Scugog cartoon legend Jimmie Frise honoured with exhibit
Published July 28, 2022 at 2:16 pm
Renowned illustrator and cartoonist Jimmie Frise, best known for his Birdseye Centre and Juniper Junction series and for his long-time collaboration with legendary Canadian outdoors writer Greg Clark, gets his very own art showing this week when ‘Jimmie Frise ~ A Canadian Cartoonist Special Exhibit’ opens at the Scugog Shores Museum.
The show opened Thursday and runs until August 4.
Frise, who was born on Scugog Island and raised in the area, rose to fame in the 1920s and was considered one of Canada’s foremost cartoonists for the next 20 years until his death of a heart attack in 1948 at the age of 57.
The exhibit will be showcased by the restoration of ‘The Last Muskie’ watercolour and ink painting, with the restoration sponsored by the Lake Scugog Historical Society.
“As a small township, we rely a great deal on our community volunteers and organizations for assistance,” said Scugog Mayor Bobbie Drew. “We are thankful for the continued support from the Lake Scugog Historical Society and their financial contribution to this exhibit.”
Scugog Shores Museum has one of the largest collections of Frise paintings and artwork in Ontario.
James Llewellyn ‘Jimmy’ Frise, who was completely self taught, began drawing for the Toronto Star prior to the First World War and continued working for them even after his left (non-drawing) hand was severely injured at the Battle of Vimy Ridge. His early work evolved into ‘Birdseye Centre’ in 1923.
From about 1920 Frise shared an office with journalist and Vimy ridge veteran Greg Clark. (1892–1977). They became friends and Frise began illustrating some of Clark columns, interviews and stories.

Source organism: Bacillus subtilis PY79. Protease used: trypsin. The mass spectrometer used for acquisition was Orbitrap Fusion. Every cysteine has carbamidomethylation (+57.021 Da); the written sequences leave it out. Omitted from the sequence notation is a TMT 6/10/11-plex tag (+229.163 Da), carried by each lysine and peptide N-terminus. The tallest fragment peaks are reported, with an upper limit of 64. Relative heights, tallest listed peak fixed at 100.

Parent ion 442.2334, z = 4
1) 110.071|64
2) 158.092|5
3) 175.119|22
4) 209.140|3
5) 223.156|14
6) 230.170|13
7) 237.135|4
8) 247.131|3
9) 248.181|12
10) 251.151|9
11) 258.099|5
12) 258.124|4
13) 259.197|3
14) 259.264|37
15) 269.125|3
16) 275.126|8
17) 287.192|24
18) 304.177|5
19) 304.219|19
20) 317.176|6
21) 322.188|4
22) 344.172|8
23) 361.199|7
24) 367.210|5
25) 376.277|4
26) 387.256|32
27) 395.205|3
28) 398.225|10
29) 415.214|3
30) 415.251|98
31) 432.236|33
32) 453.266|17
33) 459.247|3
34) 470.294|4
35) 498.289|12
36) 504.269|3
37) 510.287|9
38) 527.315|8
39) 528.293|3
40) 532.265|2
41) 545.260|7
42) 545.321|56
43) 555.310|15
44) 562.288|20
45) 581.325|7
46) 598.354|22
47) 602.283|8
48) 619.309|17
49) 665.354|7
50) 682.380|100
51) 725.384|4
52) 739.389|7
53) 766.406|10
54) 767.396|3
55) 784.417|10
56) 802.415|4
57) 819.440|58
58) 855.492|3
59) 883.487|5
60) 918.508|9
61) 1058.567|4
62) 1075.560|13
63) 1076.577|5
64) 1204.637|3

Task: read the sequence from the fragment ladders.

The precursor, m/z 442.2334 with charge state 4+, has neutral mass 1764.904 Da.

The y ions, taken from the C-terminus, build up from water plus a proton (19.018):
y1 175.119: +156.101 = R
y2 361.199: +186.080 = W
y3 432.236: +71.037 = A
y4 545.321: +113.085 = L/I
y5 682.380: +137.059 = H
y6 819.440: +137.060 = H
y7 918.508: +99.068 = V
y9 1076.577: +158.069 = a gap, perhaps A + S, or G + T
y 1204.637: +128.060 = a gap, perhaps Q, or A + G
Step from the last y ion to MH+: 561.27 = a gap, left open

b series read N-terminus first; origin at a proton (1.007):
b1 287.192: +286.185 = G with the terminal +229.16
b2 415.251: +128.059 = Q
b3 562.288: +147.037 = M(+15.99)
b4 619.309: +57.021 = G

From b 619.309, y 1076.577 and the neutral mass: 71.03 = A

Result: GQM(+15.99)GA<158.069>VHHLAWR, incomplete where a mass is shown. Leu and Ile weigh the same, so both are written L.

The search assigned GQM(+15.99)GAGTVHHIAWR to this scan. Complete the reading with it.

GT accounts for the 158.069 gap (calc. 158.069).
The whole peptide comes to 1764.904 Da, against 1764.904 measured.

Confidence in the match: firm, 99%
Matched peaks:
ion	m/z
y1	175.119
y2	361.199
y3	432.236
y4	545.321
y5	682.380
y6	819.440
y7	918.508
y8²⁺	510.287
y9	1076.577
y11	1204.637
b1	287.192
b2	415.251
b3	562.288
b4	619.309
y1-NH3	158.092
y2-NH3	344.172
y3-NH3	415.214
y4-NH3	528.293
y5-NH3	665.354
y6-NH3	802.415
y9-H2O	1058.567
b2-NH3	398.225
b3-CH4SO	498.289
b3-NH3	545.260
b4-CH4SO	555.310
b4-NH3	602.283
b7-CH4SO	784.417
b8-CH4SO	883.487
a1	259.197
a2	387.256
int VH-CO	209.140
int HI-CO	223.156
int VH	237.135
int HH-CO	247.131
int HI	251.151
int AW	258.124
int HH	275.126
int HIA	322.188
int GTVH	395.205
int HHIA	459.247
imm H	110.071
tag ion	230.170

Beginning in 1932, Clark started penning a regular weekly humorous story in the Star Weekly – generally about the misadventures the unlikely duo would get up to while fishing or camping in Ontario’s great outdoors and always illustrated by Frise.
(Frise drew himself as tall and gangly in the cartoons – his real height of 5’9” would be certainly tall compared to Clark’s short stature – while Clark was always drawn short and stout.)
The stories became extremely popular and ran for the next 16 years, making Frise well known throughout Canada not just as an artist, but as a continuing real-life personality in Clark’s stories.
The partnership was interrupted during WWII, when Clark returned to Europe as a war correspondent. Frise continued his work as a cartoonist and illustrator and when his pal returned from the war they continued where they left off.
One year later, growing dissatisfied with the Star, the two left Toronto and started working for the Montreal Standard. When they handed in their resignations then Star editor Harry Hindmarsh asked if they could get a chance to make a bid to keep them. Frise famously told the man with the reputation as the toughest newspaper man in Canada, “Mr. Hindmarsh, you have nothing to bid with.”
The Star maintained publication rights to Birdseye Center, so Frise re-created the feature as Juniper Junction with strongly similar characters and situations. It débuted on February 22, 1947, and the Standard ran it in colour, as Frise had long wanted. Frise also provided the illustrations to Jack Hambleton’s cookbook Skillet Skills for Camp and Cottage published in 1947.
After feeling unwell the night before, Frise died of a heart attack in his home in Toronto on June 13, 1948, at the age of 57. Clark telephoned their boss at the Standard and said: “A great gentleman has passed on.”
Frise was buried at Prospect Cemetery in Toronto.
Showtimes for the Frise exhibit will be from 10 a.m. to 4 p.m. until next Thursday, August 4.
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